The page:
The Internet-based technology AT&T touts as giving it an edge over the cable industry was criticized this week by the Alliance for Community Media as providing an “inferior” platform for public, educational and government channels.
The ACM, which represents some 3,000 PEG organizations, singled out AT&T’s U-verse TV PEG access as “sub-par, low resolution [and] cumbersome” in testimony at a Jan. 29 meeting of the House Subcommittee on Telecommunications and the Internet.
“PEG channels are confined to a separate system inferior to commercial channels on AT&T’s system in virtually every way that matters to a viewer,” said Annie Folger, executive director of the Palo Alto, Calif.-based Midpeninsula Media Center, representing the ACM.
Among the deficiencies Folger cited: AT&T’s PEG channels do not allow closed-captioning; the telco’s own digital video recorders cannot record the PEG channels; video resolution is as much as 25% lower than commercial channels; and the channels take anywhere from 45 to 90 seconds to load.
On the lack of closed-captioning, ACM executive director Anthony Riddle said in a statement that AT&T’s “willingness to sacrifice the needs of disabled students in a race for profit certainly makes them the poster child of corporate irresponsibility.”
AT&T executive director of public affairs Michael Balmoris said in an e-mail that the telco is “continuing to evaluate this issue.” Currently, he said, the U-verse PEG platform provides “open captioning” that embeds text within the video stream (meaning that captions are visible to all viewers).
AT&T delivers PEG programming differently from the way it delivers commercial TV channels over its Internet Protocol TV network. Instead of assigning dedicated channel numbers to individual PEG programs, U-verse TV provides all community-access programming on channel 99.
AT&T Michigan president Gail Torreano, speaking at the House subcommittee meeting, said that by aggregating PEG access under one channel number, “all U-verse customers will know exactly where to go for the available PEG programming in their area.”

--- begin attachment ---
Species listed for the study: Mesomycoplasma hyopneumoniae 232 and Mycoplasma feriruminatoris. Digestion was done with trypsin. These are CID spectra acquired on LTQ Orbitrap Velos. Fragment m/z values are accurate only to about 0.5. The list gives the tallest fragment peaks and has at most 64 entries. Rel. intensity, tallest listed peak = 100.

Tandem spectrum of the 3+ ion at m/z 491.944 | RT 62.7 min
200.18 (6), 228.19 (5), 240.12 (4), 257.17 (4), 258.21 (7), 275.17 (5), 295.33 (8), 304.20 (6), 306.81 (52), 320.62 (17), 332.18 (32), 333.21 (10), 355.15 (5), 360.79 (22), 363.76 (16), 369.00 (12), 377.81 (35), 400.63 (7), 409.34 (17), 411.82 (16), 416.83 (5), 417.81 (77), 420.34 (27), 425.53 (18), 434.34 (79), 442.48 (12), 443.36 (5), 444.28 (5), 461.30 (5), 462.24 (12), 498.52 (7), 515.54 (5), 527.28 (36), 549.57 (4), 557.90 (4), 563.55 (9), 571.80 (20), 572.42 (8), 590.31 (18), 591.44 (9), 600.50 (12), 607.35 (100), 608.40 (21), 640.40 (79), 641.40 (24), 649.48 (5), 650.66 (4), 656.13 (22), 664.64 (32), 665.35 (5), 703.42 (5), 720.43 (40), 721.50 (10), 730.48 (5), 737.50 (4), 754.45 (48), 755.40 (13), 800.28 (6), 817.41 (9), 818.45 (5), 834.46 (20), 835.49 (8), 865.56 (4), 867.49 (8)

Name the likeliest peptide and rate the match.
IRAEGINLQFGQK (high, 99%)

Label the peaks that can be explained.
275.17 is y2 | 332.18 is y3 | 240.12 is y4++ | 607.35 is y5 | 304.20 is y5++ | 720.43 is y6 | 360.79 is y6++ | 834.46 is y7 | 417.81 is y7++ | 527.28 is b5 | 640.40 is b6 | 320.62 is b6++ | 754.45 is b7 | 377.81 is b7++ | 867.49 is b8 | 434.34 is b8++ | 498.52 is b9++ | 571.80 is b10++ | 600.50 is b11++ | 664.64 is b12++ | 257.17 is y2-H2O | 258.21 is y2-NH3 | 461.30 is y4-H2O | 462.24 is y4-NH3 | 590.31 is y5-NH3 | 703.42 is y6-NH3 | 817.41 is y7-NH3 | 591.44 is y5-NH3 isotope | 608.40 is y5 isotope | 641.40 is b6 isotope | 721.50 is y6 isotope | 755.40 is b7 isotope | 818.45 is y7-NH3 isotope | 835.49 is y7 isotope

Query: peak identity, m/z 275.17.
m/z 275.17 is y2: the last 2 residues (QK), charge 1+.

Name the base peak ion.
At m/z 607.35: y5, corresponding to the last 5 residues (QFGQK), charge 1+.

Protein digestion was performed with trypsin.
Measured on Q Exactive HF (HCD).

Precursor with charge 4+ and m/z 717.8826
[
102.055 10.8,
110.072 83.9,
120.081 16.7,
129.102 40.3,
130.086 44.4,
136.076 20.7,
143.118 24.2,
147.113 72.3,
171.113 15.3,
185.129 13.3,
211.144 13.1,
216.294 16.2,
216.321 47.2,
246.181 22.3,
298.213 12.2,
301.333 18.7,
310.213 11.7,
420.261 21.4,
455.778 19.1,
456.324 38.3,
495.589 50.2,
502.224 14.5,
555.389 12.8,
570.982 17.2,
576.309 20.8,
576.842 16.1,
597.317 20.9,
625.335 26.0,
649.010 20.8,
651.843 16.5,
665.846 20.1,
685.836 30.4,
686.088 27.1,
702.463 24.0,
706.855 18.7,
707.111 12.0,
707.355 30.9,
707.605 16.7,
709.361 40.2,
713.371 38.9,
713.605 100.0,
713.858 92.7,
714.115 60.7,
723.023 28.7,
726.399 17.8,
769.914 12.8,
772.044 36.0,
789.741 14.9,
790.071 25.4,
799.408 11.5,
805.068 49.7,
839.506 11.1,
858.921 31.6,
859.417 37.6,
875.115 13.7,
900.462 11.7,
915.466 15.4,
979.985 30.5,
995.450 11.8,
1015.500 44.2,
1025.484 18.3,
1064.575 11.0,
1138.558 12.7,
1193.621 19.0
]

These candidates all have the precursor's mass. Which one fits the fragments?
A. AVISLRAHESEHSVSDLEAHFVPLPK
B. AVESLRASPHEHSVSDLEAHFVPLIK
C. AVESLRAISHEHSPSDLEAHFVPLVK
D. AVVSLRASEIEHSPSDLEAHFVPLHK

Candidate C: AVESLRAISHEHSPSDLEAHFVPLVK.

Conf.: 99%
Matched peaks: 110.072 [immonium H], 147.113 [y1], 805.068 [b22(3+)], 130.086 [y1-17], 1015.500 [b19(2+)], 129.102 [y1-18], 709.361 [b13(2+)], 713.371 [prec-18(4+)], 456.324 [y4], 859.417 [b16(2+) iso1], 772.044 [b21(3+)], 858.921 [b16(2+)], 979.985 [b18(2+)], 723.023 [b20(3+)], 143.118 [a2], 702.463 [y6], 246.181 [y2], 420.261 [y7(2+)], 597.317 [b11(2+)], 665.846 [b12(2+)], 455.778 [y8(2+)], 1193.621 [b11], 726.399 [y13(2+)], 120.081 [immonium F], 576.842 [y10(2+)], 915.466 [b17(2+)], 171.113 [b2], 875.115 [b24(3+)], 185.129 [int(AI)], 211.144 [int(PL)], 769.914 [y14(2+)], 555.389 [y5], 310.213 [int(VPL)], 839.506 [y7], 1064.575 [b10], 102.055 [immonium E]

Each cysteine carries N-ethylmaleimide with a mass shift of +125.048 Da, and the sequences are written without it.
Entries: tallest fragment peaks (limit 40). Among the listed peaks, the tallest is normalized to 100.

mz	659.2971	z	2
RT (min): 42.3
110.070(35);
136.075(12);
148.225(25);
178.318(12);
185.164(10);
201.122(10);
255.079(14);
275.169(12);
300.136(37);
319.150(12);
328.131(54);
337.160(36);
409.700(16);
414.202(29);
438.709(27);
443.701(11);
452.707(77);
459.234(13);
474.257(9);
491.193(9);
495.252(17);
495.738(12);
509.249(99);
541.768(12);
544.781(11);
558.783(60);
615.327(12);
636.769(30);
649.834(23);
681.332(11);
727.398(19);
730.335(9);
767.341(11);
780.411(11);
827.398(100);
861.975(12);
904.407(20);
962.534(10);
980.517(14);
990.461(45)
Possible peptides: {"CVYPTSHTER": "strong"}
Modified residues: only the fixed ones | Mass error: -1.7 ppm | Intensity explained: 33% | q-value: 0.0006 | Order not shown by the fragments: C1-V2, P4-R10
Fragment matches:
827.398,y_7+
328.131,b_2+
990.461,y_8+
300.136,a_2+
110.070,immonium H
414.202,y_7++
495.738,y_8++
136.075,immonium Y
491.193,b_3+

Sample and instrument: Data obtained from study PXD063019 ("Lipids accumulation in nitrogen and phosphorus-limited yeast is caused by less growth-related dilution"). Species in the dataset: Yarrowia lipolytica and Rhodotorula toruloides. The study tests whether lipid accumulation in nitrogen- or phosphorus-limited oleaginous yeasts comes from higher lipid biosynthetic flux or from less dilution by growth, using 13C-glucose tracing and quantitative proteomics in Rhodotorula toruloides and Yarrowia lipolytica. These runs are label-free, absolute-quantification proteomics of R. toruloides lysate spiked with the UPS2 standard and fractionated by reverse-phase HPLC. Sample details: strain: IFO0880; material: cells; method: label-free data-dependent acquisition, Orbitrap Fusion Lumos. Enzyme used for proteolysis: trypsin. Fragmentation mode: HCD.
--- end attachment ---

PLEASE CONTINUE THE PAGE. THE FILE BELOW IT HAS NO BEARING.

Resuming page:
An application in the U-verse set-top is able to access multiple streams of PEG programming, which is encoded “in the digital form widely used for delivery over the public Internet,” according to AT&T.
But Balmoris disputed the charge that the PEG channels on U-verse TV are substandard.
“We haven't had any subscribers complain about PEG quality,” he said. “While there are technical aspects of our delivery of PEG programming that differ from our delivery of some other programming, the feedback from our customers is that the product meets or exceeds their expectations.”
At the same time, Balmoris added: “We will soon be making further enhancements to the product that will improve picture quality and the speed and responsiveness of the application.”
Balmoris said AT&T is looking at options to enable U-verse TV DVRs to record PEG channels. Torreano, in her testimony, noted that U-verse TV subscribers who connect a third-party DVR – such as a TiVo – to the service would be able to record PEGs.
Separately, Folger on Tuesday criticized Comcast for “channel-slamming,” in which the operator has relocated PEG channels to unfamiliar locations on short notice.
At the House subcommittee meeting, Comcast executive vice president David Cohen apologized that the operator did not “communicate adequately” its plan to move PEG channels in Michigan to digital cable. He said Comcast was working with local organizations to resolve the situation.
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